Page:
With The Dark Knight Rises bringing writer-director Christopher Nolan’s Batman film trilogy to a close, fans who know the comic book stories wonder and worry about what the film’s criminals will inflict upon the Caped Crusader. Will Bane break Batman’s back? Will Catwoman or Talia al Ghul break his heart? The supervillain who dealt the Caped Crusader his greatest defeat is an obvious danger, but shouldn’t the risks in getting involved with a “bad girl” be obvious too? Why, then, does the masked man who swore to wage war on all criminals fall hardest for women on the wrong side of the law?
Batman feels most alive when he’s in danger. Excitement from the danger can enhance other feelings. Through excitation transfer, arousal from one source magnifies other feelings, like when a roller coaster or scary movie heightens your attraction to your date.
The fact that he shouldn’t be with them makes him want them more. It’s wanting something you can’t really have” actress Lee Meriwether (who played Catwoman in 1966’s Batman movie) commented when we discussed Batman’s love life before a Comic-Con audience.
Bruce Wayne has spent his life taking on one challenge after another. He says he’d like to reform these women, they say they want him to walk on the wild side with them, and yet they all might get disappointed if any of these changes occurred. The line of law that separates them keeps things thrilling. As Catwoman once told him, “Honey, if I ever went straight, you’d never pay any attention to me.”
People tend to assume, not always correctly, that the wilder woman will be wild in bed as well.
Batman’s a bit full of himself. Aside from parental figures like Alfred, his most important relationships tend to be with people who remind him of himself. His enemies reflect, distort or invert aspects of Batman: Gotham’s other crime-fighters often dress like bats, his sidekicks look like he did when his parents died, and his most famous dalliance is with a woman who has directly based her persona as a cat upon his as a bat.
He’s always Batman. Everything he does as both Batman and Bruce Wayne somehow serves the Dark Knight’s mission. He has trouble respecting or even liking women who readily find Bruce Wayne’s shallow playboy act appealing. A woman attracted to Batman wants him for who he feels he really is.
They’re there. It’s practically an office romance.
Despite dueling adages that “opposites attract” and “birds of a feather flock together,” decades of research have failed to find any consistent support for the idea that people who are opposites will have successful relationships, no matter what exceptions or anecdotes may spring into your mind. The closest thing to a scientific law in social psychology is that we tend to prefer others as a function of how similar they are to ourselves. Why Heroines Don’t Work for Bats ? Shouldn’t “birds of a feather” make Batman want heroines more than villainesses? The same goes for proximity and several other arguments on this list. Why have Batman’s occasional attempts to date heroines, super or otherwise, lacked passion and quickly fizzled? Why yearn for Catwoman instead of Batgirl, and why can’t non-super good girls like Vicki Vale get him to open up?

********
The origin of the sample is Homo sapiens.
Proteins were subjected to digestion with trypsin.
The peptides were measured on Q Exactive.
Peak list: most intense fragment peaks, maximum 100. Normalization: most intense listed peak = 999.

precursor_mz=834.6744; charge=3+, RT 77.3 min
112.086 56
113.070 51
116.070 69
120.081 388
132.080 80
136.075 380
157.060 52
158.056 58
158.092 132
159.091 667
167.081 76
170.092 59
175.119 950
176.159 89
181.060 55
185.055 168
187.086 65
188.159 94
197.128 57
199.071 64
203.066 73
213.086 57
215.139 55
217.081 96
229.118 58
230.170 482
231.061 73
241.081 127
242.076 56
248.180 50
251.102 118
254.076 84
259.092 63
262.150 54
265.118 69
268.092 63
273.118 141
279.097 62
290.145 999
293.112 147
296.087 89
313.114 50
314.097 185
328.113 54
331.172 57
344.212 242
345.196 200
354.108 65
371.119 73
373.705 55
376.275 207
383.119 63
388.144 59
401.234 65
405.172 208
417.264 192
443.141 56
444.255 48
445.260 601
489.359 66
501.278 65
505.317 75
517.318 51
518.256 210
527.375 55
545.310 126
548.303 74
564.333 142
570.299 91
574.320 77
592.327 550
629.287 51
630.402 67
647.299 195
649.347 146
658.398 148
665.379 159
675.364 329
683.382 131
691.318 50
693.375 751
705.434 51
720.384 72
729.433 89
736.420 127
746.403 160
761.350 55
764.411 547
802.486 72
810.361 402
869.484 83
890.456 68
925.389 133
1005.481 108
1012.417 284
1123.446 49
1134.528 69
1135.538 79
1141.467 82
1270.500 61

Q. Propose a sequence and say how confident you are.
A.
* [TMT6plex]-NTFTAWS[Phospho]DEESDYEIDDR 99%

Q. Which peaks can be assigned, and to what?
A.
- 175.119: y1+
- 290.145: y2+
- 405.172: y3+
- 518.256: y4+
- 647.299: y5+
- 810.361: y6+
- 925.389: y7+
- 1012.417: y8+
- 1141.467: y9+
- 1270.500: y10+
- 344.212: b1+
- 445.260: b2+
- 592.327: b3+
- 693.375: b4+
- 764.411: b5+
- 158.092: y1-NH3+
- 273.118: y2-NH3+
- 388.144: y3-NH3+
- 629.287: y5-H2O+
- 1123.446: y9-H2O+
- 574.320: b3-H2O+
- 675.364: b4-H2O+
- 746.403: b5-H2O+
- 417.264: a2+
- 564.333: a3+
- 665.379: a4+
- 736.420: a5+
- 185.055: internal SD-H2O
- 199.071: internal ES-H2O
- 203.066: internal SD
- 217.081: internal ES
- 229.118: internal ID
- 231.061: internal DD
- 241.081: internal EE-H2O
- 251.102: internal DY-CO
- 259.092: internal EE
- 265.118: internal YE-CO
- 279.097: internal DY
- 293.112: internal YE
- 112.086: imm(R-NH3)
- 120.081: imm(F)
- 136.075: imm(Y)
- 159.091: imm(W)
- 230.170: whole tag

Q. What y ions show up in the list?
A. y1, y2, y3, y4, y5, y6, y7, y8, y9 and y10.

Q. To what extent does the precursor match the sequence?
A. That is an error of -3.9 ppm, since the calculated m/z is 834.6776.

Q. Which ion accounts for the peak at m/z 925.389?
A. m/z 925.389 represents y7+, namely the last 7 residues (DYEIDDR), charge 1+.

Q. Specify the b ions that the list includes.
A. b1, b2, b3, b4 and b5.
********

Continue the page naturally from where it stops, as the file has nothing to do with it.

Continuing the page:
Batman holds back. Revealing himself fully to anyone feels wrong. In the 1950s, his flirtations with Batwoman always seemed trite. When his previous main romantic interest had been a catty criminal, their respective roles justified withholding information like his secret identity, which (perhaps ironically) meant he got to wrestle with his feelings instead of dousing them. Operating on the same side of the law, he and Batwoman had no reason not to remove their masks and become a real couple, other than the fact that he just didn’t want to unmask. That, in turn, cooled any fire that could have blazed between them. Julie Madison, Linda Page, Vicki Vale, Silver St. Cloud … a line of smart, capable women have walked away from Bruce Wayne directly because he wouldn’t discuss his dual life. Bad girls for a bad boy: Perhaps the principle reason he won’t hang onto good girls is that a heroine is a good person and he believes that, deep down, he’s not. ( By Travis Langley from www.wired.com )